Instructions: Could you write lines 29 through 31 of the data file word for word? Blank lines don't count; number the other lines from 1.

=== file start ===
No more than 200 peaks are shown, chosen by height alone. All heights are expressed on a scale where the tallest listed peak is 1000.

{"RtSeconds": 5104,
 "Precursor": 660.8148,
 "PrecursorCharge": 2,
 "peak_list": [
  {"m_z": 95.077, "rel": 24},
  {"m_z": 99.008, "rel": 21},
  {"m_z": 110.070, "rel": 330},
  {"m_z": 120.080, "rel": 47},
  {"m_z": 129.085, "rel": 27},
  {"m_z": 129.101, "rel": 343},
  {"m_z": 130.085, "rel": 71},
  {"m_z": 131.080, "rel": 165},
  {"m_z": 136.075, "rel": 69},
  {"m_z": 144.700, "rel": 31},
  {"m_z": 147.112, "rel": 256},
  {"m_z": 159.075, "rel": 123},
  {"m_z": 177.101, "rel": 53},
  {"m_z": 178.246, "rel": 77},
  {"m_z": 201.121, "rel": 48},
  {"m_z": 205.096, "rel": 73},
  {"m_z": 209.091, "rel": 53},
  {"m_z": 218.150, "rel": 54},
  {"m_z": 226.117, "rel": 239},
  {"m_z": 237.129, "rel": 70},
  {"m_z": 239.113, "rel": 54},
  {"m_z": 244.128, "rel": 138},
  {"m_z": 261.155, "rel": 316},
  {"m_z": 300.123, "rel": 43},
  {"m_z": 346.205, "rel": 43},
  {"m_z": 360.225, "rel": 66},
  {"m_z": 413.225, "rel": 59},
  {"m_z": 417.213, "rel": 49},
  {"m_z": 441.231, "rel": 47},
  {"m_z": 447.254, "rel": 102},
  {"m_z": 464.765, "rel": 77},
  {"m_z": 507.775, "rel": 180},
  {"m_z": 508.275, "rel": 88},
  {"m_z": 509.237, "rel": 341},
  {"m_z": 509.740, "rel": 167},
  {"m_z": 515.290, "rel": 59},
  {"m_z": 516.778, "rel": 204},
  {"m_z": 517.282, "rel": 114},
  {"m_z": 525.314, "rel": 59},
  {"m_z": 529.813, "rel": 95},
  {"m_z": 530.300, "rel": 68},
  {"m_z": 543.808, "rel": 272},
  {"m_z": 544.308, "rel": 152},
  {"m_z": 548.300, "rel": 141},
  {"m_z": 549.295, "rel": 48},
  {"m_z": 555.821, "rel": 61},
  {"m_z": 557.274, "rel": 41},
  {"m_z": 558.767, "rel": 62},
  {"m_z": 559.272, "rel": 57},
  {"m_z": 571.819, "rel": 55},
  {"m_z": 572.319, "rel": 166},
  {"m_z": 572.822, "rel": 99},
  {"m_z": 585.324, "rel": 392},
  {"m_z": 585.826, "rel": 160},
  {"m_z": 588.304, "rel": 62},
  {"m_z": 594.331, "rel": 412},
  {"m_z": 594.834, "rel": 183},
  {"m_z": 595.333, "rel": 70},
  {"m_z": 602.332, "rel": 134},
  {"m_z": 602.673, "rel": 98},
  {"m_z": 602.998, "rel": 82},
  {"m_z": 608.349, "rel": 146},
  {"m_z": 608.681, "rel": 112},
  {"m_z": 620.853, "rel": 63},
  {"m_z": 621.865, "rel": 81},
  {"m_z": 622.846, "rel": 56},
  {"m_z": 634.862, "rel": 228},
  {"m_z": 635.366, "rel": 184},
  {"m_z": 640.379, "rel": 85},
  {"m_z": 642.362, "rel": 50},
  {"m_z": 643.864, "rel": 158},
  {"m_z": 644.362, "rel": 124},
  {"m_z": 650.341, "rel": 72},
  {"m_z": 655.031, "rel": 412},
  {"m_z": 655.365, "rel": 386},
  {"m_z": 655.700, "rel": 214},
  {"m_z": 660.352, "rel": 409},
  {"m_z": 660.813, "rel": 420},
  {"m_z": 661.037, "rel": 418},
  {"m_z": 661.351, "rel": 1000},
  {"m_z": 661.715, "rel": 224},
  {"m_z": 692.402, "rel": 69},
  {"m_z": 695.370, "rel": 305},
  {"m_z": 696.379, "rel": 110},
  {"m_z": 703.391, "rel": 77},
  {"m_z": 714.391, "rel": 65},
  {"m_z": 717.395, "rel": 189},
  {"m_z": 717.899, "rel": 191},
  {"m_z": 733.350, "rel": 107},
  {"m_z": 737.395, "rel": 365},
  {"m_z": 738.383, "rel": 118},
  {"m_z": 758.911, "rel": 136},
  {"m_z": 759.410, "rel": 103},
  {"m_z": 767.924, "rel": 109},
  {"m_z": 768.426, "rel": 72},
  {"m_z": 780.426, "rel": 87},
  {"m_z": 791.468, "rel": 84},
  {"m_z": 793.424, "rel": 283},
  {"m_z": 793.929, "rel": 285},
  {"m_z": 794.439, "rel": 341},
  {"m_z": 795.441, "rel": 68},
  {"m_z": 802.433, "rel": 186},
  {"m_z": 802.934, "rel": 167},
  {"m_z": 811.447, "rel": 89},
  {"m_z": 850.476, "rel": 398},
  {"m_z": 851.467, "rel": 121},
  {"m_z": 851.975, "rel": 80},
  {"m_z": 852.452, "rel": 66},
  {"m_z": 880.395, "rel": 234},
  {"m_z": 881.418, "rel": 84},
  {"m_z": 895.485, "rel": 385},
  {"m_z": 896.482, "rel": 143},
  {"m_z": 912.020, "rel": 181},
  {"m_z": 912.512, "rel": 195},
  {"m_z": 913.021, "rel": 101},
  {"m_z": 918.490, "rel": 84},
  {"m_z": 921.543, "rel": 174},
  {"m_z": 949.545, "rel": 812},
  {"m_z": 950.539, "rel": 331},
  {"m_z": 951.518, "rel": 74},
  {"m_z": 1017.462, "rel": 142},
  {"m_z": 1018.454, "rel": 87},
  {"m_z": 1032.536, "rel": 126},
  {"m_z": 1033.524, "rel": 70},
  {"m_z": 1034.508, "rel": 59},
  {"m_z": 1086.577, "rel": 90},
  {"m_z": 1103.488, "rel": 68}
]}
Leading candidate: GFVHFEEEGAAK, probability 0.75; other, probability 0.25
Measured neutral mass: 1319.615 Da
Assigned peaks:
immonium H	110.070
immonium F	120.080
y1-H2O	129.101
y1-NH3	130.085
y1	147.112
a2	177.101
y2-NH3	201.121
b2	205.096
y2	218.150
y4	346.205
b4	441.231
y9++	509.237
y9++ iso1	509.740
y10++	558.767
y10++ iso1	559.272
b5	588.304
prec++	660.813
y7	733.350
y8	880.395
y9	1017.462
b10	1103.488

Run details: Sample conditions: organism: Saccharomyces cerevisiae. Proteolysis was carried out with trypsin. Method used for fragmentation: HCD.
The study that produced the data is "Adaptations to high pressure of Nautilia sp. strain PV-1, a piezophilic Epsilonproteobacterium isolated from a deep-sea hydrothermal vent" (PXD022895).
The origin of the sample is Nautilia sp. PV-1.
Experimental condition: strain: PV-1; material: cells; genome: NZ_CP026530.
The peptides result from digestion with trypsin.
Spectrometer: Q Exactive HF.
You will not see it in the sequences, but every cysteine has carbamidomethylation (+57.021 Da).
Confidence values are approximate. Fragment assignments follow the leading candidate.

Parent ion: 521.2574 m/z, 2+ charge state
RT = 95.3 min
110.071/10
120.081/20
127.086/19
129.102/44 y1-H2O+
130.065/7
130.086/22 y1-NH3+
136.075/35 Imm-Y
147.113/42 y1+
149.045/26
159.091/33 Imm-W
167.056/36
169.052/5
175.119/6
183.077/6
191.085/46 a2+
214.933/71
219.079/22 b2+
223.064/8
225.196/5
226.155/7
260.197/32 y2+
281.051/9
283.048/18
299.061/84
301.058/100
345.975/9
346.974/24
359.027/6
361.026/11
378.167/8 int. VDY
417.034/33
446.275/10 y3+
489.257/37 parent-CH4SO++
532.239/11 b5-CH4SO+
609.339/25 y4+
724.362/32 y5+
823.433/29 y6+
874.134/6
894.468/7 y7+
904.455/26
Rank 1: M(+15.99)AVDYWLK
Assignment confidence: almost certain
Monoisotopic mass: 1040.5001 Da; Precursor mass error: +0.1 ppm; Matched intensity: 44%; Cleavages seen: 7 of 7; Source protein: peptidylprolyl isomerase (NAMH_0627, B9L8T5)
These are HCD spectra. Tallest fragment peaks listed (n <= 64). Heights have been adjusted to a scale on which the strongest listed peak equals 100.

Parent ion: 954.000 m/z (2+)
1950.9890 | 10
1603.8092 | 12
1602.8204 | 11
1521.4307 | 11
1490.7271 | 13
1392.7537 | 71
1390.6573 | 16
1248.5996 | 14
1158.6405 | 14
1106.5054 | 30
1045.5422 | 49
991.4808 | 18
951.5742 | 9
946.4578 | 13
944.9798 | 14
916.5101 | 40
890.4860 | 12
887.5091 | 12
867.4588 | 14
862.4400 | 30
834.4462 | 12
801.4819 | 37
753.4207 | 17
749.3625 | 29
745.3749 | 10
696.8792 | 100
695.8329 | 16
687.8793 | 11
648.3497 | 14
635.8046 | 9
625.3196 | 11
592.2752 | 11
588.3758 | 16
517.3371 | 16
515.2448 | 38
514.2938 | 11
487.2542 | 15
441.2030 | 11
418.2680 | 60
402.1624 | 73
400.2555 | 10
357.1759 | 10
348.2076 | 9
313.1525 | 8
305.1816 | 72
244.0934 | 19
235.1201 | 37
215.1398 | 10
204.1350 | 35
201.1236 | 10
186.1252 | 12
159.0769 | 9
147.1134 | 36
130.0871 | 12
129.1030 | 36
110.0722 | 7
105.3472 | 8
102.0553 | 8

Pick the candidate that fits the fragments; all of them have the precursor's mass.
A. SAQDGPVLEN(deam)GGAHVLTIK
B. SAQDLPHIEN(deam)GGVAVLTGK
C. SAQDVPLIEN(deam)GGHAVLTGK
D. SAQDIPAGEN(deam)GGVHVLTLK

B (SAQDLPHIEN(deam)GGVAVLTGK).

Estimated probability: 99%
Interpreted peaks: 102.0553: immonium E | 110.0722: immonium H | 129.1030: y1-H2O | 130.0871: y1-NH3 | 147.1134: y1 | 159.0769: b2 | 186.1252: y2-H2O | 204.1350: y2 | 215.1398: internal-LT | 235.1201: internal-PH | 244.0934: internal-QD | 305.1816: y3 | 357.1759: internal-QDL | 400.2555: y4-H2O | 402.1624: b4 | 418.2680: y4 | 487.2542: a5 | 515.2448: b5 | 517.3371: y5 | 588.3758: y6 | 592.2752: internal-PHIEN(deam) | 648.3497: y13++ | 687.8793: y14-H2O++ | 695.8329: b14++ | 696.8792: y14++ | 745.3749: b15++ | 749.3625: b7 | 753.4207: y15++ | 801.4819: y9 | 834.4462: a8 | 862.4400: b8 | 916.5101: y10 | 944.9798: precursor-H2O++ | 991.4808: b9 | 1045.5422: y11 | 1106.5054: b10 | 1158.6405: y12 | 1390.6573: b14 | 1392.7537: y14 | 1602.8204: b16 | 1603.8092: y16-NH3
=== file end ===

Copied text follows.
  {"m_z": 300.123, "rel": 43},
  {"m_z": 346.205, "rel": 43},
  {"m_z": 360.225, "rel": 66},